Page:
California’s high-speed rail agency is set to award two more construction segments.
Property acquisitions, or lack thereof, have killed the momentum of California’s high-speed rail project.
So, for the next round of contract awards, the California High Speed Rail Authority (CHSRA) is going to be a game changer.
Council will meet Feb. 17 and vote to ask contractors to submit their qualifications for initial design work for a 34-mile project that covers the northern edge of Madera to downtown Merced and a 19-mile segment from Shafter to Bakersfield.
CHSRA would like successful bidders for these two separate works to provide information on how they plan to deliver the work on time. Completion of the two projects, combined with work already done to connect Madera to Fresno, Fresno to Tulare-Kern, and Tulare-Kern to Shafter, would form what the agency calls the backbone of California’s high-speed rail line. .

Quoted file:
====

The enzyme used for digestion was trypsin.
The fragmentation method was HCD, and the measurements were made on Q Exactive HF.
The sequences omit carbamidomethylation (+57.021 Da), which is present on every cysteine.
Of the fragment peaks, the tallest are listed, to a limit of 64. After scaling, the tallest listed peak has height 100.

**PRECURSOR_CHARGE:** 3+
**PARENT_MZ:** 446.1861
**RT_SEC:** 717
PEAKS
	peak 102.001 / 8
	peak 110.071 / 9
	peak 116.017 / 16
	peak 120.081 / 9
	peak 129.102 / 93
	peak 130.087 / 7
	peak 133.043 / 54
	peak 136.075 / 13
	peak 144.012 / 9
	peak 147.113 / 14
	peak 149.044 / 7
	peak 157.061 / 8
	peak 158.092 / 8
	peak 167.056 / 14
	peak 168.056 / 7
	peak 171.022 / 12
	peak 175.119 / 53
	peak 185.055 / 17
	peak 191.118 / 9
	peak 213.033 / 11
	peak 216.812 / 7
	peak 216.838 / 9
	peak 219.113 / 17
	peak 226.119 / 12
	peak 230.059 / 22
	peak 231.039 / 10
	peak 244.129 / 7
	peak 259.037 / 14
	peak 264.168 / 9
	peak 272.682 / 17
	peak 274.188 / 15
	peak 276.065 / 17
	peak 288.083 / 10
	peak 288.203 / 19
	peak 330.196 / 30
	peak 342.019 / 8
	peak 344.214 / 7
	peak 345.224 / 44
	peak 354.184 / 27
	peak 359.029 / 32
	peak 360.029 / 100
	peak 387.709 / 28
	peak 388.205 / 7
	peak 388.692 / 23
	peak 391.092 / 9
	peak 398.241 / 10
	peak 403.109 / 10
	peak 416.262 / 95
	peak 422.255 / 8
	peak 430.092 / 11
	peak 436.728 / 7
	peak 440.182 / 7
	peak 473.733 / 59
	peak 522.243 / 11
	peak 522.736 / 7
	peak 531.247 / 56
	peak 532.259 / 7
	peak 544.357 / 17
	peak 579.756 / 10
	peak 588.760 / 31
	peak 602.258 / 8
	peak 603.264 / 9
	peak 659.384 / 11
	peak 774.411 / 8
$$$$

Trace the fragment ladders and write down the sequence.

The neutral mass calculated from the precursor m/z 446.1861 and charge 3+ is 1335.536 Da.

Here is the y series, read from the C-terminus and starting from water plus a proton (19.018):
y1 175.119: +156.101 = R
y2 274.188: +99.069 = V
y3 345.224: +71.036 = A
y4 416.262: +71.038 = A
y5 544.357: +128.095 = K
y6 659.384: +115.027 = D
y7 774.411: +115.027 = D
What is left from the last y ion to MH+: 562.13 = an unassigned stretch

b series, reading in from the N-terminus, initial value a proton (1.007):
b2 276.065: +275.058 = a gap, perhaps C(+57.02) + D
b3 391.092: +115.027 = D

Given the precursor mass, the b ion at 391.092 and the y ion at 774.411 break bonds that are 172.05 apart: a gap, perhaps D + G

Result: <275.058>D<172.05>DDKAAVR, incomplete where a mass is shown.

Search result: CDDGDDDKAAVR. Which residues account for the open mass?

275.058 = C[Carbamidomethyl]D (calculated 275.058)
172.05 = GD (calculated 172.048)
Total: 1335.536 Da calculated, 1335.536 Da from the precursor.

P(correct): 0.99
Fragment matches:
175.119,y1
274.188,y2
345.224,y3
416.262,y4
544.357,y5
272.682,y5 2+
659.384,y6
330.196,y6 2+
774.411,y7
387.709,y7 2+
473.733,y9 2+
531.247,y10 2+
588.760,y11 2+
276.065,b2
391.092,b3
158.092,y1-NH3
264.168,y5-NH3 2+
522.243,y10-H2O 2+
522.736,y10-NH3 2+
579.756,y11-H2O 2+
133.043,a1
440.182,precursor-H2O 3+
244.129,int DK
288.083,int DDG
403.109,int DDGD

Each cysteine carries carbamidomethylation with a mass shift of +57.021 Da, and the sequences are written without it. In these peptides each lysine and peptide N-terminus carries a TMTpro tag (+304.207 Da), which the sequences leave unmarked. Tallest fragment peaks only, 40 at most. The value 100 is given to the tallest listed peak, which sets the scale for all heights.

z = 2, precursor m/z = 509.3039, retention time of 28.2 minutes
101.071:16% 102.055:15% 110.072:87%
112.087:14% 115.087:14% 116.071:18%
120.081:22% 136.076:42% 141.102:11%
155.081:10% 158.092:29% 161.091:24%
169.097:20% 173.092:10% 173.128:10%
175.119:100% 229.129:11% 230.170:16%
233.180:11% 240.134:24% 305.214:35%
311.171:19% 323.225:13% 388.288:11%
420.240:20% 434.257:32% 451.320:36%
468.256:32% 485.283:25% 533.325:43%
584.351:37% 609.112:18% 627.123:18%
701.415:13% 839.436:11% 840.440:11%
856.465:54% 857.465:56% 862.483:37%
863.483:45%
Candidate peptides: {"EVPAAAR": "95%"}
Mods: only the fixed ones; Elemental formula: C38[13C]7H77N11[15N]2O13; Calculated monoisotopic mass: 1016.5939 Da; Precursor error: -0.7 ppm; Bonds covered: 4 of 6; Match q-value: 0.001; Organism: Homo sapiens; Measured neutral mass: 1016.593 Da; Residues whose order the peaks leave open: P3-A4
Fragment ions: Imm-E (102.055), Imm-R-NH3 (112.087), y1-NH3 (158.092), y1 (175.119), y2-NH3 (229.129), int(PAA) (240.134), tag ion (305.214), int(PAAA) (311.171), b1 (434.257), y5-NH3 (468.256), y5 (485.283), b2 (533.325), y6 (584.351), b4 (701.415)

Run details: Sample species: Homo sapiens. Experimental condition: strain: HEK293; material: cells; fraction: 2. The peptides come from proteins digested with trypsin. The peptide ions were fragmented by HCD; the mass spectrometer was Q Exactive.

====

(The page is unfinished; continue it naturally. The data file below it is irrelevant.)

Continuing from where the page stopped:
In the past, the CHSRA allowed contractors to use the design-build delivery method, and problems and delays occurred when the necessary property was not acquired on time. Contracts up to tender would require winners to produce plans and maps representing approximately 30% of the design work prior to construction. Contractors will be required to make a recommendation on how the construction will be executed once the route footprints have been determined. Design-build could be used later in the process, and design-bid-build would be another option.
Currently, 10% of goods must be purchased for the Madera-to-Shafter section. With respect to the Merced Extension in Bakersfield, CHSRA is not acquiring any right-of-way until the footprint is determined.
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